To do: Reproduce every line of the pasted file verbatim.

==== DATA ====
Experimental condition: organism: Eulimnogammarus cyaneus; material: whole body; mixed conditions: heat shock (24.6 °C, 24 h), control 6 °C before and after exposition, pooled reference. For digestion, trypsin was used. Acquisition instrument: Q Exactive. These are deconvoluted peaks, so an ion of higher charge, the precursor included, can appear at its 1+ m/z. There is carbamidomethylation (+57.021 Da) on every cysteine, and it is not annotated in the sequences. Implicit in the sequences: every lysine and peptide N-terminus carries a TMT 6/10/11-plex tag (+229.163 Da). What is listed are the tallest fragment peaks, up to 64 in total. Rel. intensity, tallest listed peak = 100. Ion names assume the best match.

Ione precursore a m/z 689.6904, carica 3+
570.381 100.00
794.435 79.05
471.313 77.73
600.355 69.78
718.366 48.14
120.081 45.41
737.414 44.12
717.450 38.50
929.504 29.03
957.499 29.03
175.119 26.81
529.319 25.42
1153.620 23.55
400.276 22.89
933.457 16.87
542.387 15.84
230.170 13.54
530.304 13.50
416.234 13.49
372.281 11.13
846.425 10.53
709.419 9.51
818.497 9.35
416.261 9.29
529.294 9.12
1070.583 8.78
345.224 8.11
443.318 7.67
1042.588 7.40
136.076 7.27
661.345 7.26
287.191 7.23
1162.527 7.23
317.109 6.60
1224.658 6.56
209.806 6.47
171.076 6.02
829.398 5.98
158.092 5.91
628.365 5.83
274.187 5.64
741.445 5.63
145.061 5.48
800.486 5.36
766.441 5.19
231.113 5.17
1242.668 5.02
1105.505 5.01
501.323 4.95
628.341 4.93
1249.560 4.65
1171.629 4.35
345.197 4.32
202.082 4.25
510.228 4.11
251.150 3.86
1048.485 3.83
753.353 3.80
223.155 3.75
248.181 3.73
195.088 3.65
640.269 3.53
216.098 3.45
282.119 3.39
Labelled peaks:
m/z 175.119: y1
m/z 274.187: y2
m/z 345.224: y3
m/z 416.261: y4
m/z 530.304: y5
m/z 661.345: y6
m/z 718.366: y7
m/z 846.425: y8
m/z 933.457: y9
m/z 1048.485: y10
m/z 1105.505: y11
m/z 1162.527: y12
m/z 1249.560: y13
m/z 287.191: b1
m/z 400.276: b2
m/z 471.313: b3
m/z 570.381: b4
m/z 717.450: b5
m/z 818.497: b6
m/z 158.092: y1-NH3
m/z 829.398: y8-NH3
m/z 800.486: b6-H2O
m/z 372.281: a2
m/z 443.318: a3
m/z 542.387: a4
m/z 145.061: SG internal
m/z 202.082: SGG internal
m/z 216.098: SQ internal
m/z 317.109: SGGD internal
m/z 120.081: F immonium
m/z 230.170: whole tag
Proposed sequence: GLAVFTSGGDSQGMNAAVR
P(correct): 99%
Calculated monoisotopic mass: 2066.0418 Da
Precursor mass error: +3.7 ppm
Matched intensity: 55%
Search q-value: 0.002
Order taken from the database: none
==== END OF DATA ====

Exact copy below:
Experimental condition: organism: Eulimnogammarus cyaneus; material: whole body; mixed conditions: heat shock (24.6 °C, 24 h), control 6 °C before and after exposition, pooled reference. For digestion, trypsin was used. Acquisition instrument: Q Exactive. These are deconvoluted peaks, so an ion of higher charge, the precursor included, can appear at its 1+ m/z. There is carbamidomethylation (+57.021 Da) on every cysteine, and it is not annotated in the sequences. Implicit in the sequences: every lysine and peptide N-terminus carries a TMT 6/10/11-plex tag (+229.163 Da). What is listed are the tallest fragment peaks, up to 64 in total. Rel. intensity, tallest listed peak = 100. Ion names assume the best match.

Ione precursore a m/z 689.6904, carica 3+
570.381 100.00
794.435 79.05
471.313 77.73
600.355 69.78
718.366 48.14
120.081 45.41
737.414 44.12
717.450 38.50
929.504 29.03
957.499 29.03
175.119 26.81
529.319 25.42
1153.620 23.55
400.276 22.89
933.457 16.87
542.387 15.84
230.170 13.54
530.304 13.50
416.234 13.49
372.281 11.13
846.425 10.53
709.419 9.51
818.497 9.35
416.261 9.29
529.294 9.12
1070.583 8.78
345.224 8.11
443.318 7.67
1042.588 7.40
136.076 7.27
661.345 7.26
287.191 7.23
1162.527 7.23
317.109 6.60
1224.658 6.56
209.806 6.47
171.076 6.02
829.398 5.98
158.092 5.91
628.365 5.83
274.187 5.64
741.445 5.63
145.061 5.48
800.486 5.36
766.441 5.19
231.113 5.17
1242.668 5.02
1105.505 5.01
501.323 4.95
628.341 4.93
1249.560 4.65
1171.629 4.35
345.197 4.32
202.082 4.25
510.228 4.11
251.150 3.86
1048.485 3.83
753.353 3.80
223.155 3.75
248.181 3.73
195.088 3.65
640.269 3.53
216.098 3.45
282.119 3.39
Labelled peaks:
m/z 175.119: y1
m/z 274.187: y2
m/z 345.224: y3
m/z 416.261: y4
m/z 530.304: y5
m/z 661.345: y6
m/z 718.366: y7
m/z 846.425: y8
m/z 933.457: y9
m/z 1048.485: y10
m/z 1105.505: y11
m/z 1162.527: y12
m/z 1249.560: y13
m/z 287.191: b1
m/z 400.276: b2
m/z 471.313: b3
m/z 570.381: b4
m/z 717.450: b5
m/z 818.497: b6
m/z 158.092: y1-NH3
m/z 829.398: y8-NH3
m/z 800.486: b6-H2O
m/z 372.281: a2
m/z 443.318: a3
m/z 542.387: a4
m/z 145.061: SG internal
m/z 202.082: SGG internal
m/z 216.098: SQ internal
m/z 317.109: SGGD internal
m/z 120.081: F immonium
m/z 230.170: whole tag
Proposed sequence: GLAVFTSGGDSQGMNAAVR
P(correct): 99%
Calculated monoisotopic mass: 2066.0418 Da
Precursor mass error: +3.7 ppm
Matched intensity: 55%
Search q-value: 0.002
Order taken from the database: none